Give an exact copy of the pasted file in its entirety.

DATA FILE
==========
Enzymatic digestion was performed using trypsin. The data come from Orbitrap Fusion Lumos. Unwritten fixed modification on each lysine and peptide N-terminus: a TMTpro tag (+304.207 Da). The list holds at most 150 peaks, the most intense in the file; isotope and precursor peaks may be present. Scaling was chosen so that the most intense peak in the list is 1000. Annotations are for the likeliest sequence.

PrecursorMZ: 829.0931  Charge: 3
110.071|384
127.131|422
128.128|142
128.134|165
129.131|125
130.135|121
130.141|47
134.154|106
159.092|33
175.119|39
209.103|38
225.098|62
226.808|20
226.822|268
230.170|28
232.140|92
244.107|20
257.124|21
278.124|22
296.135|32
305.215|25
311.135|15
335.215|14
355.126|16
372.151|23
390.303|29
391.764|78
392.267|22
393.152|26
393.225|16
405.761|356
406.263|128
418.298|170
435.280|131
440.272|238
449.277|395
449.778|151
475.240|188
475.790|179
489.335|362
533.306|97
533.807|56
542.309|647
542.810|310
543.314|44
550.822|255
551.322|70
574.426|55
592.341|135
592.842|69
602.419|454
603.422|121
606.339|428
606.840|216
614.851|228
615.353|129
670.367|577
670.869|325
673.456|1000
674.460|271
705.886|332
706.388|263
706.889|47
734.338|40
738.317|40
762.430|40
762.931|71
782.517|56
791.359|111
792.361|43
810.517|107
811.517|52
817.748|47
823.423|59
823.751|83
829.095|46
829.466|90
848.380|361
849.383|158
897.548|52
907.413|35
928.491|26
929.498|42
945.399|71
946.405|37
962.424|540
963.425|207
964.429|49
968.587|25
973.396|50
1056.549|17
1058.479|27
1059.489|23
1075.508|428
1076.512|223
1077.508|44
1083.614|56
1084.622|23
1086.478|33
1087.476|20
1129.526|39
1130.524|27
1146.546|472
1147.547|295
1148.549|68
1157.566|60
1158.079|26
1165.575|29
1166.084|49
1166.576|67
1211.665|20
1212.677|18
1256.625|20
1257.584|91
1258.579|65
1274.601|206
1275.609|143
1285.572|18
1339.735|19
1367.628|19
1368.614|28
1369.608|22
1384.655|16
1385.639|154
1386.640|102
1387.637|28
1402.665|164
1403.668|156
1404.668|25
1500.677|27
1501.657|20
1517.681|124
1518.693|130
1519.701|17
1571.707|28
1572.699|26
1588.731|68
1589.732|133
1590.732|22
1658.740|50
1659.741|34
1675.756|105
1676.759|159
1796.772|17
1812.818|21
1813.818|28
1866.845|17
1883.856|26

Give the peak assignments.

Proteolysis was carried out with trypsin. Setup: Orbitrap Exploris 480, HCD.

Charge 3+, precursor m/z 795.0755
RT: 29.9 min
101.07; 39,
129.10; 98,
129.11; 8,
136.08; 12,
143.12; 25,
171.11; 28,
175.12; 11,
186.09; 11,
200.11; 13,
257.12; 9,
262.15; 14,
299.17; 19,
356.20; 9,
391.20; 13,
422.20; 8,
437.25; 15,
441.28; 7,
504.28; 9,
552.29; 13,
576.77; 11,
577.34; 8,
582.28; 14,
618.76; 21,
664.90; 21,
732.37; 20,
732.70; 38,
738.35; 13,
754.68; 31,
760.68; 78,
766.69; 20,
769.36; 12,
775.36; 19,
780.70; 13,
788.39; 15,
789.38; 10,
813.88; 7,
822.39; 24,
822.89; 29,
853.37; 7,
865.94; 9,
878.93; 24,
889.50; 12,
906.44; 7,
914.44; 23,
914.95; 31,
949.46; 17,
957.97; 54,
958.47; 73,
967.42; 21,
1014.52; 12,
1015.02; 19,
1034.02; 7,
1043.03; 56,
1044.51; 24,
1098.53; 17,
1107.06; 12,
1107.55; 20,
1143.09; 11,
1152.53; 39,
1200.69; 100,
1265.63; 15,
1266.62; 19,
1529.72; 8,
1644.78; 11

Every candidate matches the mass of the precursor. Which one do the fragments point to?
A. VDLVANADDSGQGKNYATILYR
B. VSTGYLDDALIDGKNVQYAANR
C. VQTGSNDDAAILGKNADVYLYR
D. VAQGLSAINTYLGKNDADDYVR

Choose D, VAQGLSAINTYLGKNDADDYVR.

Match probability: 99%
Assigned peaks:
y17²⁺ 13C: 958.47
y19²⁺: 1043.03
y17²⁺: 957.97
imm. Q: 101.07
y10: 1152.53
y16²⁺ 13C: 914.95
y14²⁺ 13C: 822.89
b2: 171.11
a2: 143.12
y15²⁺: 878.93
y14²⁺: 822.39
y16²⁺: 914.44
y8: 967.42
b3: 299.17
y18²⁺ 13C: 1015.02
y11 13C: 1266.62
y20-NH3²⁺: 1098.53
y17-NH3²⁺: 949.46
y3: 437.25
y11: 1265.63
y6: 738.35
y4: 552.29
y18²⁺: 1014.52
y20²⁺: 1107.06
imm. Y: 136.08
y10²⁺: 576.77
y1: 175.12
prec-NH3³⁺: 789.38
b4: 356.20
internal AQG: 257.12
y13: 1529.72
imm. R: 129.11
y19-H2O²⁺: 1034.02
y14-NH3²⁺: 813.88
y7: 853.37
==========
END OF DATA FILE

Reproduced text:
Enzymatic digestion was performed using trypsin. The data come from Orbitrap Fusion Lumos. Unwritten fixed modification on each lysine and peptide N-terminus: a TMTpro tag (+304.207 Da). The list holds at most 150 peaks, the most intense in the file; isotope and precursor peaks may be present. Scaling was chosen so that the most intense peak in the list is 1000. Annotations are for the likeliest sequence.

PrecursorMZ: 829.0931  Charge: 3
110.071|384
127.131|422
128.128|142
128.134|165
129.131|125
130.135|121
130.141|47
134.154|106
159.092|33
175.119|39
209.103|38
225.098|62
226.808|20
226.822|268
230.170|28
232.140|92
244.107|20
257.124|21
278.124|22
296.135|32
305.215|25
311.135|15
335.215|14
355.126|16
372.151|23
390.303|29
391.764|78
392.267|22
393.152|26
393.225|16
405.761|356
406.263|128
418.298|170
435.280|131
440.272|238
449.277|395
449.778|151
475.240|188
475.790|179
489.335|362
533.306|97
533.807|56
542.309|647
542.810|310
543.314|44
550.822|255
551.322|70
574.426|55
592.341|135
592.842|69
602.419|454
603.422|121
606.339|428
606.840|216
614.851|228
615.353|129
670.367|577
670.869|325
673.456|1000
674.460|271
705.886|332
706.388|263
706.889|47
734.338|40
738.317|40
762.430|40
762.931|71
782.517|56
791.359|111
792.361|43
810.517|107
811.517|52
817.748|47
823.423|59
823.751|83
829.095|46
829.466|90
848.380|361
849.383|158
897.548|52
907.413|35
928.491|26
929.498|42
945.399|71
946.405|37
962.424|540
963.425|207
964.429|49
968.587|25
973.396|50
1056.549|17
1058.479|27
1059.489|23
1075.508|428
1076.512|223
1077.508|44
1083.614|56
1084.622|23
1086.478|33
1087.476|20
1129.526|39
1130.524|27
1146.546|472
1147.547|295
1148.549|68
1157.566|60
1158.079|26
1165.575|29
1166.084|49
1166.576|67
1211.665|20
1212.677|18
1256.625|20
1257.584|91
1258.579|65
1274.601|206
1275.609|143
1285.572|18
1339.735|19
1367.628|19
1368.614|28
1369.608|22
1384.655|16
1385.639|154
1386.640|102
1387.637|28
1402.665|164
1403.668|156
1404.668|25
1500.677|27
1501.657|20
1517.681|124
1518.693|130
1519.701|17
1571.707|28
1572.699|26
1588.731|68
1589.732|133
1590.732|22
1658.740|50
1659.741|34
1675.756|105
1676.759|159
1796.772|17
1812.818|21
1813.818|28
1866.845|17
1883.856|26

Give the peak assignments.

Proteolysis was carried out with trypsin. Setup: Orbitrap Exploris 480, HCD.

Charge 3+, precursor m/z 795.0755
RT: 29.9 min
101.07; 39,
129.10; 98,
129.11; 8,
136.08; 12,
143.12; 25,
171.11; 28,
175.12; 11,
186.09; 11,
200.11; 13,
257.12; 9,
262.15; 14,
299.17; 19,
356.20; 9,
391.20; 13,
422.20; 8,
437.25; 15,
441.28; 7,
504.28; 9,
552.29; 13,
576.77; 11,
577.34; 8,
582.28; 14,
618.76; 21,
664.90; 21,
732.37; 20,
732.70; 38,
738.35; 13,
754.68; 31,
760.68; 78,
766.69; 20,
769.36; 12,
775.36; 19,
780.70; 13,
788.39; 15,
789.38; 10,
813.88; 7,
822.39; 24,
822.89; 29,
853.37; 7,
865.94; 9,
878.93; 24,
889.50; 12,
906.44; 7,
914.44; 23,
914.95; 31,
949.46; 17,
957.97; 54,
958.47; 73,
967.42; 21,
1014.52; 12,
1015.02; 19,
1034.02; 7,
1043.03; 56,
1044.51; 24,
1098.53; 17,
1107.06; 12,
1107.55; 20,
1143.09; 11,
1152.53; 39,
1200.69; 100,
1265.63; 15,
1266.62; 19,
1529.72; 8,
1644.78; 11

Every candidate matches the mass of the precursor. Which one do the fragments point to?
A. VDLVANADDSGQGKNYATILYR
B. VSTGYLDDALIDGKNVQYAANR
C. VQTGSNDDAAILGKNADVYLYR
D. VAQGLSAINTYLGKNDADDYVR

Choose D, VAQGLSAINTYLGKNDADDYVR.

Match probability: 99%
Assigned peaks:
y17²⁺ 13C: 958.47
y19²⁺: 1043.03
y17²⁺: 957.97
imm. Q: 101.07
y10: 1152.53
y16²⁺ 13C: 914.95
y14²⁺ 13C: 822.89
b2: 171.11
a2: 143.12
y15²⁺: 878.93
y14²⁺: 822.39
y16²⁺: 914.44
y8: 967.42
b3: 299.17
y18²⁺ 13C: 1015.02
y11 13C: 1266.62
y20-NH3²⁺: 1098.53
y17-NH3²⁺: 949.46
y3: 437.25
y11: 1265.63
y6: 738.35
y4: 552.29
y18²⁺: 1014.52
y20²⁺: 1107.06
imm. Y: 136.08
y10²⁺: 576.77
y1: 175.12
prec-NH3³⁺: 789.38
b4: 356.20
internal AQG: 257.12
y13: 1529.72
imm. R: 129.11
y19-H2O²⁺: 1034.02
y14-NH3²⁺: 813.88
y7: 853.37